On 22 June, Santiago O’Donnell won his appeal before the Supreme Court in Argentina, defending his right not to surrender his source materials. The judgment is a landmark one, asserting that the decision to make public the content of interviews remains with the journalist, rather than the interviewee.
Back in 2021, we began supporting the defence of Santiago O’Donnell, an Argentinian investigative journalist, author and editor of international news at newspaper Página 12.
O’Donnell had published a controversial book, entitled “Brother: Mariano Macri’s Confession about the web of power, politics, business, and family behind his brother Mauricio”, in October 2020. It detailed the rise of Mauricio Macri to the presidency, drawing on research and interviews with the former president’s brother, Mariano.
Once published, the book received a swift and powerful backlash from the Macri family. Mariano Macri requested that the journalist be ordered to provide a copy of the recordings of the interviews they allegedly conducted between January and August 2020, which O’Donnell used to write the book.
Macri specified that the purpose of the challenged measure was to have all the necessary elements to potentially file a claim for damages against the journalist and the publishing company for alleged breach of contract. He believed that these recordings constituted an essential and indispensable preparatory measure for alleged forthcoming lawsuit.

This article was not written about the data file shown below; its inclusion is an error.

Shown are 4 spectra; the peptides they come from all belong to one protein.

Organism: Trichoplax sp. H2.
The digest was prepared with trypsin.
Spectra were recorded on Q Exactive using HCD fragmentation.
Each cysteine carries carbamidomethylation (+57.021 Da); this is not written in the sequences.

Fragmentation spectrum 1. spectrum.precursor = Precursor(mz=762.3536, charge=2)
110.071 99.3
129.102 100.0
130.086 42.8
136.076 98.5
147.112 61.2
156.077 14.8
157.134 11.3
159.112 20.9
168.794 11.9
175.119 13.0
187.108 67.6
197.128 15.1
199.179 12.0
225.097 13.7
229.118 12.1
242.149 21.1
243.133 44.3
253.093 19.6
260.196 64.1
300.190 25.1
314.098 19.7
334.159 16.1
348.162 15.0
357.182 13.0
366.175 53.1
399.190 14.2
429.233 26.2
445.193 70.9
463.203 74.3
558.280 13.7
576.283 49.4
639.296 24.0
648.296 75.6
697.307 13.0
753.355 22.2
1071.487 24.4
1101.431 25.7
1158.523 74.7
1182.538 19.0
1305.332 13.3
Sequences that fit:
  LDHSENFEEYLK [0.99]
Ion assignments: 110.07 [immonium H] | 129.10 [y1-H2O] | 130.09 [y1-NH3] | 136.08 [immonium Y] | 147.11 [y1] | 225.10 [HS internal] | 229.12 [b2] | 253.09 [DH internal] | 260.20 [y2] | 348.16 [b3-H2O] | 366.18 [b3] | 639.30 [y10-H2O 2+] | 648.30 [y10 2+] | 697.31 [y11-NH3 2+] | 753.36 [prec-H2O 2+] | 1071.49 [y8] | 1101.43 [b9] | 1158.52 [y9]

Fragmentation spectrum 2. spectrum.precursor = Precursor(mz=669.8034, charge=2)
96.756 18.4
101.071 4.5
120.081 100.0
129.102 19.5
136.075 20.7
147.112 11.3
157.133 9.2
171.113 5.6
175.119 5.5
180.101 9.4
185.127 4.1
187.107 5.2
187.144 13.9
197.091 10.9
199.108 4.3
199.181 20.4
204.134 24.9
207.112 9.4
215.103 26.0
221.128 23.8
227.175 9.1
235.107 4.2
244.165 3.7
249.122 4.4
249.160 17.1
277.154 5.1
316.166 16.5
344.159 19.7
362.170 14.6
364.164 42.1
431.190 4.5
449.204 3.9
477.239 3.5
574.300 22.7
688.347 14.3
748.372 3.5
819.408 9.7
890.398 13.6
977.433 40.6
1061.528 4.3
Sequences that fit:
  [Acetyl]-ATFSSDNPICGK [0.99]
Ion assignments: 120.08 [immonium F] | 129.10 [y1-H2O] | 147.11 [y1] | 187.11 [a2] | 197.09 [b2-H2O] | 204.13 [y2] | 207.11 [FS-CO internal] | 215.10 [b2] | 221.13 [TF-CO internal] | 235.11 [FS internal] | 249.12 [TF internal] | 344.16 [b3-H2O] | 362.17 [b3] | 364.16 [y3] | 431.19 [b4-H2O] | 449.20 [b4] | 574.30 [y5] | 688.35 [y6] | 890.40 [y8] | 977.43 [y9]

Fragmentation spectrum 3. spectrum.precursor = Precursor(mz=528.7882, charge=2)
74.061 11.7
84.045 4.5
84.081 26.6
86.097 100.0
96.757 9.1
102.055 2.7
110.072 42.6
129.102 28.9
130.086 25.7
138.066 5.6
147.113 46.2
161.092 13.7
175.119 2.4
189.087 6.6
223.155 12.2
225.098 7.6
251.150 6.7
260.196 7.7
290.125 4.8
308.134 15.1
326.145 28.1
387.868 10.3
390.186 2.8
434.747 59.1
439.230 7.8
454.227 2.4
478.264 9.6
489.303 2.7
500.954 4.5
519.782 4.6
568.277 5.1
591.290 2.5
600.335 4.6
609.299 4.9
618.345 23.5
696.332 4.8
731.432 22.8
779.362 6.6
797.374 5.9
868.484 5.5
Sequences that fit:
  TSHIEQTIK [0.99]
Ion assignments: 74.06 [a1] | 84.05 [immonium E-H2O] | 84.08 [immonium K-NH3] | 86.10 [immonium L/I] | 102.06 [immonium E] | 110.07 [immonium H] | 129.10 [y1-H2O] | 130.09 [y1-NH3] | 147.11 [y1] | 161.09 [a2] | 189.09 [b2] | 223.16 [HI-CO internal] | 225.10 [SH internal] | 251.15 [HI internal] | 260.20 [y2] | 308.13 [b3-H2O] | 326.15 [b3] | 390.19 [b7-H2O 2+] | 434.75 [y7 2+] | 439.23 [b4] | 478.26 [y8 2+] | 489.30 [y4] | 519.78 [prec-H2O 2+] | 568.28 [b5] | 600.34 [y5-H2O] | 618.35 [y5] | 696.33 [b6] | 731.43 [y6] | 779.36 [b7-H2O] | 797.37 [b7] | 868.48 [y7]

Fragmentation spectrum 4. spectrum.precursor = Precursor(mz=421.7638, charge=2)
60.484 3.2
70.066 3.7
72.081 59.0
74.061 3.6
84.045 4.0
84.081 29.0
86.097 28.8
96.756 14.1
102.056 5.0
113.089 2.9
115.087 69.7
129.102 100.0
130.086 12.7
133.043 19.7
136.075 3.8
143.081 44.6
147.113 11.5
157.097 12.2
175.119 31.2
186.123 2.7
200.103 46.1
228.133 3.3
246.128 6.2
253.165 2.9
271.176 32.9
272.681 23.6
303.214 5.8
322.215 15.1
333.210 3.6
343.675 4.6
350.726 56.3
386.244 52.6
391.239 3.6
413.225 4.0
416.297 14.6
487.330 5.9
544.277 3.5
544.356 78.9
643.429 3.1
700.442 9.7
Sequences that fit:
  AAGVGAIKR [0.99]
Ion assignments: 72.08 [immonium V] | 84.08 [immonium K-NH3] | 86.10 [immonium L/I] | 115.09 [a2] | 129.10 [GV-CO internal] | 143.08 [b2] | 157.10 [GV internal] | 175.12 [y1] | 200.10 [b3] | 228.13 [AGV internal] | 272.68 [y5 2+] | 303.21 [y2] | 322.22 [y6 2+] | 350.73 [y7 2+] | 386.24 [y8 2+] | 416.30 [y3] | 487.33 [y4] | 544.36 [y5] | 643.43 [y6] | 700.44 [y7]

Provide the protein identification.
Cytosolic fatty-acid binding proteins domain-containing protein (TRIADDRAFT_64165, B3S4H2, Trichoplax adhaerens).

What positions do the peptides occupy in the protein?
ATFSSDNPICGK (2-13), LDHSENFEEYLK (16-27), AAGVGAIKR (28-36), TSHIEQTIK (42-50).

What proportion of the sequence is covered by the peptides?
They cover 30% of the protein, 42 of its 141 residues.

The first instance ruling
In December 2020, the first instance judge ordered Santiago O’Donnell to provide the recordings with Macri within a five-day period. The journalist filed a motion for reconsideration and, alternatively, an appeal, both of which were rejected by the judge.
When appealing the rejection of his motions, O’Donnell emphasised through lawyers Damian Loreti and Cristian del Rosario that only a part of the information had been published. The remaining material was therefore reserved and under the exclusive ownership and responsibility of the professional. This material could be used for future investigations and publications and contained sensitive information. O’Donnell argued that what he was seeking to protect and keep confidential was the unpublished material, which was still being fact-checked and verified through other sources.
Throughout 2021, O’Donnell’s legal team mounted a series of appeals and challenges to the ruling. They argued that the first instance court order could create a dangerous precedent impacting press freedom on the continent. O’Donnell’s subject matter was one of obvious public interest and his newsgathering activities should be protected.
After a number of failed challenges, the legal team attempted a rare appeal to the Supreme Court. On 17 February 2022, the Supreme Court suspended the first instance judge’s decision that had compelled O’Donnell to hand over the interview recordings and requested the referral of the main proceedings.
Yesterday, the Supreme Court unanimously deemed the extraordinary appeal submitted by O’Donnell admissible. The Court annulled the first instance judge’s decision and ordered a new pronouncement.
The Court stated that “the [first instance] judge not only issued the preliminary measure without providing serious and compelling grounds regarding all the requirements for its admissibility, but also, in rejecting the motion for reconsideration, failed to provide a concrete and reasoned response on the absence of the necessity requirement, and upheld the measure based on arguments that, in some way, demanded a prior examination of the mentioned issue.”
To read the full judgment, in Spanish, click here.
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